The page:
My Posts

Four Steps for Simplifying Your Digital Life

“Reversing years of negligence will take a bit of time.”

That’s what I told myself a year ago. I was woefully unprepared for what I needed to do in order to actually clean up the mess I had made.

For the past five years, I was responsible for keeping two dozen websites up and running, including a few significantly bigger than my own. I had a blog that continued to age—poorly, I might add—with very little fresh content. Social media was a mess. I could barely keep up with the people I wanted to and knew far too much about people I didn’t even remember.

I also have a good job. One that keeps my mind engaged and my writing fingers busy. A family and a social life took up some of that time, too.

But, I still wanted to write. Shit like this post, sure. Hopefully, other things that are more entertaining and fulfilling.

At some point, I had to cut bait with some of my digital baggage.

Here’s the process I went through:

  1. Be self-aware. The first to go was maintaining websites, as it had became both my most stressful and least enjoyable task. I still have a few left to migrate but I have the biggest headaches off my hands for good. I didn’t realize how much I disliked maintaining websites until I tried it and then tried to get out of it for a year. I could’ve probably saved a year of stress just by being more self-aware of how truly loathsome the task had become.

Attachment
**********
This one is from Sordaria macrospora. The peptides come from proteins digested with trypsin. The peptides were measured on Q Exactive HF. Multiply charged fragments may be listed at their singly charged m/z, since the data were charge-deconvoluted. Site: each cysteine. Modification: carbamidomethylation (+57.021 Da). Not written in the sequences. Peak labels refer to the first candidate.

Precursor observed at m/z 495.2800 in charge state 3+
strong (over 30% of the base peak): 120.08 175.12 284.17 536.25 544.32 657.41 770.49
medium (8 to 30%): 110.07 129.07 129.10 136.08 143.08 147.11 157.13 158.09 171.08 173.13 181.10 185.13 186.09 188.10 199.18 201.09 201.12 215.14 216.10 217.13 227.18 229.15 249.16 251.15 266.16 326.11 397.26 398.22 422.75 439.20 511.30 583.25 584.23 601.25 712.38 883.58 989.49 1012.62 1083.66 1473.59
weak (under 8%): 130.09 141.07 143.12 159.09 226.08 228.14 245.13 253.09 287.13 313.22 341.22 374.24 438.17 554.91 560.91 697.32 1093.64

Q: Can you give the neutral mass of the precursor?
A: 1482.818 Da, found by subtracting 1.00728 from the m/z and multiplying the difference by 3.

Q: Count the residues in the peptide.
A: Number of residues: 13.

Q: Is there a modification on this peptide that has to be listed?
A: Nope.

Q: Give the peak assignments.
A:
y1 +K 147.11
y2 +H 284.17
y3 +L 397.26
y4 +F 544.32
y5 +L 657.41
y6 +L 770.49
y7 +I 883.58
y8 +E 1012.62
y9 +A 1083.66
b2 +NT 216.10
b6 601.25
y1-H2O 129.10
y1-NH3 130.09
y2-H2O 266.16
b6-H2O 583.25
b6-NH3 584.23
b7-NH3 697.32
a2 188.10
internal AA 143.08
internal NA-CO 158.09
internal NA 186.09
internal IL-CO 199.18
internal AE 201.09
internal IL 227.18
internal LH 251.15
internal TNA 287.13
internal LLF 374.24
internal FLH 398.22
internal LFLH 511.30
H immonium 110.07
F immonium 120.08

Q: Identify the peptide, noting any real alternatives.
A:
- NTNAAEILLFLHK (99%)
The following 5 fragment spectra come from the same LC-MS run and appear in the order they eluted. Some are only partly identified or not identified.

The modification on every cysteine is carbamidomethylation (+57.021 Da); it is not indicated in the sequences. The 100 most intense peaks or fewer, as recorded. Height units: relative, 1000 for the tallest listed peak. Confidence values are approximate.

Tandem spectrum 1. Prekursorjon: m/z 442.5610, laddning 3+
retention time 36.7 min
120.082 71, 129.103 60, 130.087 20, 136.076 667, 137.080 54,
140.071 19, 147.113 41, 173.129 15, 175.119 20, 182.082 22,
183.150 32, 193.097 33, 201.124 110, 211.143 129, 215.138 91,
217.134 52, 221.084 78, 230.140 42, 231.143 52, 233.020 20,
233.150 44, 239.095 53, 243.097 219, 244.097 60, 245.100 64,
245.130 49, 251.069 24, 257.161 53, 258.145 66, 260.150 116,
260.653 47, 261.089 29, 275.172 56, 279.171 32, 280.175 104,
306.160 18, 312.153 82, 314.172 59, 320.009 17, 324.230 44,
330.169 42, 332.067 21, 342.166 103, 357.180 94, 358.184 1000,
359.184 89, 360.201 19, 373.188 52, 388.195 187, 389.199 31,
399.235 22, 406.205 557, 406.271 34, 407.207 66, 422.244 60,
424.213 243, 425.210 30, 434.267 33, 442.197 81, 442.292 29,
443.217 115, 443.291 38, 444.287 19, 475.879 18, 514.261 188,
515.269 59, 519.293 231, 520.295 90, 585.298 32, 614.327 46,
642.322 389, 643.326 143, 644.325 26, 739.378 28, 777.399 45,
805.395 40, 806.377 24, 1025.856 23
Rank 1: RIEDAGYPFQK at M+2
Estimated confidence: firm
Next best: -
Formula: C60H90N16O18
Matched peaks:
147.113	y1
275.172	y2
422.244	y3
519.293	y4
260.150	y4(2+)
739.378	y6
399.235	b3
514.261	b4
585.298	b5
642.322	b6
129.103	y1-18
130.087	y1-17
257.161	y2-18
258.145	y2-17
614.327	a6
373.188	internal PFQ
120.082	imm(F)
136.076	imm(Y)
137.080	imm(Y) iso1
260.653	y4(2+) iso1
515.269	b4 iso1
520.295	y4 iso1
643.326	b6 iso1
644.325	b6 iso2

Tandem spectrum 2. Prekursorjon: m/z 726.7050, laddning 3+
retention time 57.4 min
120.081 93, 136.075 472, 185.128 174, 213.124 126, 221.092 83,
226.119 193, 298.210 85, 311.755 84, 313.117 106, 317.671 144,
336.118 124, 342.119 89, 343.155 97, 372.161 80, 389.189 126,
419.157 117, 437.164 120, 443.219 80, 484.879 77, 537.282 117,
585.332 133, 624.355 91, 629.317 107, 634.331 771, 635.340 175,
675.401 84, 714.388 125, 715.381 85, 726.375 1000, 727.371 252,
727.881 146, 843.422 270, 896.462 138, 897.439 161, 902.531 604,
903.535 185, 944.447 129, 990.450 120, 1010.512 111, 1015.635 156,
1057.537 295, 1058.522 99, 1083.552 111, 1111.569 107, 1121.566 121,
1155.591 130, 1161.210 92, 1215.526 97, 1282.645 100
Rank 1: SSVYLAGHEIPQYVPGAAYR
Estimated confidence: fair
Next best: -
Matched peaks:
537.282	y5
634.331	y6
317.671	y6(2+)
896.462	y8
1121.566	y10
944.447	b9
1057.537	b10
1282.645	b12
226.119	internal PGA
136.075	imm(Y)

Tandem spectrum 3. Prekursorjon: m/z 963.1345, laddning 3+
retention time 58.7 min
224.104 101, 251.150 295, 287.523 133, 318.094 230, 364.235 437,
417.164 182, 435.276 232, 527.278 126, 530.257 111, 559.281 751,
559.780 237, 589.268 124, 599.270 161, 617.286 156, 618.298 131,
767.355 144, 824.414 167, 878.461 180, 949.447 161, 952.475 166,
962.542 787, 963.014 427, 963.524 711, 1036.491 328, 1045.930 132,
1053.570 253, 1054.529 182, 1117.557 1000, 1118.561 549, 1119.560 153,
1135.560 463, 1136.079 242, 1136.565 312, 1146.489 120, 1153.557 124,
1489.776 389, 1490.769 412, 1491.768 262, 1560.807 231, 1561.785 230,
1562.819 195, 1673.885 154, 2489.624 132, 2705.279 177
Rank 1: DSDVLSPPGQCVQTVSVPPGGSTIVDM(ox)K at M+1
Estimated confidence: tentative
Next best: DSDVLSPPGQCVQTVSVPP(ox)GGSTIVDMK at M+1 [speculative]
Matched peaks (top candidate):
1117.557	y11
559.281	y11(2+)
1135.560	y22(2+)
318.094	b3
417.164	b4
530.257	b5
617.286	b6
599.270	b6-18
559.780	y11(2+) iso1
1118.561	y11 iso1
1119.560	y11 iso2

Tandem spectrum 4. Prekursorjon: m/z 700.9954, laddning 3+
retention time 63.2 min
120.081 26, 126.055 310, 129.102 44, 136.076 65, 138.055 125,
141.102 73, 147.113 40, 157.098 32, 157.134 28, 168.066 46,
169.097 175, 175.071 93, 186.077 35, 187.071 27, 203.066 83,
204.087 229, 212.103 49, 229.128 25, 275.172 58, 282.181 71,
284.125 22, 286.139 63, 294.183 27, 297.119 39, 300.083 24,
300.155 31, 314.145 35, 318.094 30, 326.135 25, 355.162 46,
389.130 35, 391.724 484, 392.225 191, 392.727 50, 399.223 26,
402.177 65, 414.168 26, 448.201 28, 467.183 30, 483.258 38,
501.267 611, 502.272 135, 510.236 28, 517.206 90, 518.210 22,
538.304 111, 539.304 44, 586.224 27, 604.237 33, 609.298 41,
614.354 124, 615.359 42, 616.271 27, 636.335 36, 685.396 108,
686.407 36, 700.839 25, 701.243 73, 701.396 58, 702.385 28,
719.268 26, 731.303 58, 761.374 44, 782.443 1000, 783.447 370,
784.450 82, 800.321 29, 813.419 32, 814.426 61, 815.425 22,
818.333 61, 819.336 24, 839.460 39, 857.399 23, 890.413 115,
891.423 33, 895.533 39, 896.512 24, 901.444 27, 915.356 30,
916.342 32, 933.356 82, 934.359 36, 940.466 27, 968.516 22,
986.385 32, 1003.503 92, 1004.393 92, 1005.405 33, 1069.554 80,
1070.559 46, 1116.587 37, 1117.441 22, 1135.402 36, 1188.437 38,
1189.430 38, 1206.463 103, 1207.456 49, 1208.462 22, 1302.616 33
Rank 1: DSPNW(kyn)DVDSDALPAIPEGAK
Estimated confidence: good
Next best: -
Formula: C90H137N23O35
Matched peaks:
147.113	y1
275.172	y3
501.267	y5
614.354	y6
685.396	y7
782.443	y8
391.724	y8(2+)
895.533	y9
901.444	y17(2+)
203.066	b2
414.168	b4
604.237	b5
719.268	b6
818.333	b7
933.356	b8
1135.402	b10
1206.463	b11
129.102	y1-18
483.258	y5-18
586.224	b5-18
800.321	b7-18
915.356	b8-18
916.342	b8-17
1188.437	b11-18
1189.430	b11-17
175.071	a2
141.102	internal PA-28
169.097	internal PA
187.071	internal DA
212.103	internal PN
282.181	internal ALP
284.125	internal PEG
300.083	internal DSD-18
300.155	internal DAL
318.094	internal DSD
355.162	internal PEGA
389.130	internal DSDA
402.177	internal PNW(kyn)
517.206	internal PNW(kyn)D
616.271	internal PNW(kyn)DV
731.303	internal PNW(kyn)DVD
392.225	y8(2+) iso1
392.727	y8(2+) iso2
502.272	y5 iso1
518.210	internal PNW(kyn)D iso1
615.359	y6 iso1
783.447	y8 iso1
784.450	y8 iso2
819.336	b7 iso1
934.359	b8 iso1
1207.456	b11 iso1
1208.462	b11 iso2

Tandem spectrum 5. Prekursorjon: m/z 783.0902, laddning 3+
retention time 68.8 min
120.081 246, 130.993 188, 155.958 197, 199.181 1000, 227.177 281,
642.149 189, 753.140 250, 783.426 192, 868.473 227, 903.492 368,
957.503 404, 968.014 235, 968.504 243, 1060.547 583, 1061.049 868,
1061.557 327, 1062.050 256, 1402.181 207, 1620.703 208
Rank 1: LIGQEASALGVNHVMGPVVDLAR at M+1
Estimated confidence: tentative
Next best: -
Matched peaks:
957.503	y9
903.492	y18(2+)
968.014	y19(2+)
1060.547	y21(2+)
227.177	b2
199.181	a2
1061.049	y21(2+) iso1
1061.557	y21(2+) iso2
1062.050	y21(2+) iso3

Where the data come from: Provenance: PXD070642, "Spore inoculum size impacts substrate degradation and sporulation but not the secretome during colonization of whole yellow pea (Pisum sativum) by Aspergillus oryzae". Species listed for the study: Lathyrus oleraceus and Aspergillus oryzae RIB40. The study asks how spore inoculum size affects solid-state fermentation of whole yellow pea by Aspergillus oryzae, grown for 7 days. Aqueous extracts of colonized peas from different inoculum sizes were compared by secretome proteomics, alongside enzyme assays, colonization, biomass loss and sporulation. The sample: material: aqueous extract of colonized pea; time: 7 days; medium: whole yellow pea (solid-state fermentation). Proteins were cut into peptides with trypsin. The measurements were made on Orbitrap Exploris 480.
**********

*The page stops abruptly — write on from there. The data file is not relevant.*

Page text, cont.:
2. Choosing to be public or private. I made my Facebook and Instagram profiles private and deleted people I couldn’t recognize if I ran into them on the street. I became more public on Twitter and LinkedIn. I’m not a privacy freak like some people but being intentional about where I put things helped forge better connections with people I wanted to keep up with.
  3. Deleting old content. I spent a few weeks going through every page on my blog and chose to delete a good 60–70 percent of the content. Some of it still lives here and I might cull more in the future. Really though, the biggest challenge for me was deleting content that I worked hard on that was no longer relevant to me (or if I’m being honest, practically anyone). That’s always been tough for me.
  4. Simplifying processes going forward. The less I have to think about how something gets done, the more I can focus on simply getting it done. Logging into my WordPress dashboard with updates needed and comments to be moderated meant there was work before the work could even start.